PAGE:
Check all of your fluids regularly. You may need some assistance from a parent or mechanic to show you where to check if you are unfamiliar with the process. You should check your oil, antifreeze, steering fluid and brake fluid regularly. It's also a good idea to check your wiper fluid. It is of the utmost importance that your car not run out of oil, as this can destroy your engine. Your oil can get very dirty and should be changed about every 3-5,000 miles or three months. Antifreeze should not be allowed to get too low or your car engine will overheat, which can do severe damage. Antifreeze should be changed about once every two years.

Wheels
Check your tire pressure often--at least once a week is a good idea. Buy a simple tire gauge, then just stick it into your valve stem to get a reading. The amount of pressure that your tires should be inflated to can be found on the inside door jamb on the driver's side of your car. Low inflation is dangerous because it can cause loss of control and blowouts. It also causes poor gas mileage. You should also check the tire tread for uneven wear and to see if there is enough tread on the tires. Stick a penny in the tire tread, and if you can see all of Lincoln's head, it's time to get a new tire.

It's also important to have your brake pads changed regularly. Brake pads can last anywhere from 20,000 and 60,000 miles. You should also listen to see if you hear any screeching or grinding. These signs will let you know if there is a problem, but it makes sense to check often and get pads changed early rather than late.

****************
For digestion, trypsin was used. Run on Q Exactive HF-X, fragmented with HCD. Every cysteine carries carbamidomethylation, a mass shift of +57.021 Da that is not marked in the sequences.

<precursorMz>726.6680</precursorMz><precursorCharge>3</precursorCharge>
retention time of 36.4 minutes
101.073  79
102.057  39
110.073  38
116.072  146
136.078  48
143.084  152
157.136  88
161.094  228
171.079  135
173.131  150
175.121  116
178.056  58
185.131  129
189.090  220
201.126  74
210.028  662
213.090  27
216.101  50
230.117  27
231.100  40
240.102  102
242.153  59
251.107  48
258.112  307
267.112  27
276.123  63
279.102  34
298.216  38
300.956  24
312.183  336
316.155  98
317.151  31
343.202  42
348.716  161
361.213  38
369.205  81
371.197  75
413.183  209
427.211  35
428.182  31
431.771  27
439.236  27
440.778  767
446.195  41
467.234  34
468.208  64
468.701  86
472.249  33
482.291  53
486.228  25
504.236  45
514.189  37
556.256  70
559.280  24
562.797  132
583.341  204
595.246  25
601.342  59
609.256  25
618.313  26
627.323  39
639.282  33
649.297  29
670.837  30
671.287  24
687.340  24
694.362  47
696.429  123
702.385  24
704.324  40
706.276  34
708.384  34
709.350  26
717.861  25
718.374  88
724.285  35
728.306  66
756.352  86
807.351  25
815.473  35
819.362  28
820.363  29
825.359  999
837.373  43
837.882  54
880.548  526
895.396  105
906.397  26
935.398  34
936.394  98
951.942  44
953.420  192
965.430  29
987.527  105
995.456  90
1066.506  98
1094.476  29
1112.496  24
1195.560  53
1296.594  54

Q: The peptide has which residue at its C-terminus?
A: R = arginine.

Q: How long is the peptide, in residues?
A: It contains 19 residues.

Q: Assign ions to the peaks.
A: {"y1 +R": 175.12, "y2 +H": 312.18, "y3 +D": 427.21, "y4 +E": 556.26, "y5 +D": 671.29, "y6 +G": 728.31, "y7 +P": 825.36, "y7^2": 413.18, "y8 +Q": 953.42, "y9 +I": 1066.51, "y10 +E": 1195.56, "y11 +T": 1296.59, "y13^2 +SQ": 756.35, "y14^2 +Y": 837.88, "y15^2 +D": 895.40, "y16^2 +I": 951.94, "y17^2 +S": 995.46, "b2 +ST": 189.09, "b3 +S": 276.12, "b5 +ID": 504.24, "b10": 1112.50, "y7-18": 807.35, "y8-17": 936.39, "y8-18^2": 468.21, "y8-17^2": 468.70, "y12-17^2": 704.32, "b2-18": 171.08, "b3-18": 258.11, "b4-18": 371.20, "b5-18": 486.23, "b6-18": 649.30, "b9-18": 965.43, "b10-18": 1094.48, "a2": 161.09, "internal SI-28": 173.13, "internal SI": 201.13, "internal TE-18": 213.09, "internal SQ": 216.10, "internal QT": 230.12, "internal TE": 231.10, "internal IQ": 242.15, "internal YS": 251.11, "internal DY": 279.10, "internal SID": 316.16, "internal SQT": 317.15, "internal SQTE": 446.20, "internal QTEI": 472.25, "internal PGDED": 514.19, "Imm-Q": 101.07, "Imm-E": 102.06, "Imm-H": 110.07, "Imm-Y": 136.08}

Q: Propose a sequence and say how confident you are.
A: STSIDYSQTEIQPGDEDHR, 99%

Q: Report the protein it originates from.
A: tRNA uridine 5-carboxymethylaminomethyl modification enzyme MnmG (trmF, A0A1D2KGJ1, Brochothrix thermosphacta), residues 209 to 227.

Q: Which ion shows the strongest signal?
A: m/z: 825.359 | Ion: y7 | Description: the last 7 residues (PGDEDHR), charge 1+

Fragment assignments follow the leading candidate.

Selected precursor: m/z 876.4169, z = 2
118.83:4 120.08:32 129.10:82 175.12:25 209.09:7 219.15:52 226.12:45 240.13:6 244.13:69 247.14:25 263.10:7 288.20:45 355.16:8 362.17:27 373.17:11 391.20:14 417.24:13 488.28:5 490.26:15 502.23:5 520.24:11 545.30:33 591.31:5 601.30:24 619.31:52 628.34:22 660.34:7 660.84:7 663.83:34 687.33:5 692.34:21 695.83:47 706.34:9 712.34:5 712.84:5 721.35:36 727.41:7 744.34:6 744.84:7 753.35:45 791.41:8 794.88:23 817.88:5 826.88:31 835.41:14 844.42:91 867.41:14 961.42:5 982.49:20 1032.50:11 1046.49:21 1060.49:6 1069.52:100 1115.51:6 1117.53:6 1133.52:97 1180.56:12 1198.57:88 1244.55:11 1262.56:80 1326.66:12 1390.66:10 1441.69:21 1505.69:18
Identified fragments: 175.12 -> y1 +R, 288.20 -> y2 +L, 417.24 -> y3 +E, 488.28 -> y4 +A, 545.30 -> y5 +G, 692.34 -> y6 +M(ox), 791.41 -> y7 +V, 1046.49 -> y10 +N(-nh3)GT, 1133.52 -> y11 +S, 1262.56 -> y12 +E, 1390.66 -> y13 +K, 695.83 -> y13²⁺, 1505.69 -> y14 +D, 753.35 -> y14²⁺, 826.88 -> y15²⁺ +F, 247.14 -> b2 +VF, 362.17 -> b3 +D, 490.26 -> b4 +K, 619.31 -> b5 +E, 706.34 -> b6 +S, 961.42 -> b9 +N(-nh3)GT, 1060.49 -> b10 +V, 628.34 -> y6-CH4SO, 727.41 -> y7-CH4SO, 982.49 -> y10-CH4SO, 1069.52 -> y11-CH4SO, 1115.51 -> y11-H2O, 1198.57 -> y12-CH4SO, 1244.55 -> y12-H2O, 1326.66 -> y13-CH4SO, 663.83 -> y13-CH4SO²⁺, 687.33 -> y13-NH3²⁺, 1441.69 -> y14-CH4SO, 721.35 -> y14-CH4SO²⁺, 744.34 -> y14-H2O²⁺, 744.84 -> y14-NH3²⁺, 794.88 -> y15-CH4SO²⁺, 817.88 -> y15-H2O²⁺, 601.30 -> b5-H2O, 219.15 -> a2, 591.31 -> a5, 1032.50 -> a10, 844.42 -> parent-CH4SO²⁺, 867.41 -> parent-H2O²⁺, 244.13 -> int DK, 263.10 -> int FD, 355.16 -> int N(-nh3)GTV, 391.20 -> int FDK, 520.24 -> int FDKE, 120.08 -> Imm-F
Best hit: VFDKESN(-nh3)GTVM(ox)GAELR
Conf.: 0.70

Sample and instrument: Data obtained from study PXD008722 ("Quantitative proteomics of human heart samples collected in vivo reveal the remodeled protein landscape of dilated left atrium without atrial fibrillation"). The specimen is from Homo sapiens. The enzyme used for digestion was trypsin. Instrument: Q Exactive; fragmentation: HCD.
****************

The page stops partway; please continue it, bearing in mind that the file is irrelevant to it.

Air Filter and Battery
Two other important areas to check are your air filter and your battery. Have
Jenkins Auto Repair Professionals test your battery if it is over 3 years old. A battery will usually last about five years or more. Take a look to see if there is any corrosion around the battery or battery cables. If you think your battery is getting up there in age, just go ahead and replace it. Spending a little bit of money early is better than being stranded somewhere.

Your air filter is what keeps the air that runs through your engine clean. The filter can get very dirty, and replacing it will make your car run better. A dirty air filter can rob you of gas mileage.

There are a lot of pieces to a car, and everything should be kept in good order. Bring your car in to
Jenkins Auto Repair Professionals and we will perform a vehicle inspection to ensure you are aware of any potential problems with your car or light truck. Always, pay attention to any dashboard trouble lights that come on and have them checked out right away.

 

Value of Preventative Auto Maintenance
Spending more than $600 annually on maintenance and repairs may sound like a lot, but it's nothing compared to the added expense of buying a new car, especially if your current car is paid off. In fact, by some estimates, every five years you drive your car after paying it off saves you the monetary equivalent of a new car.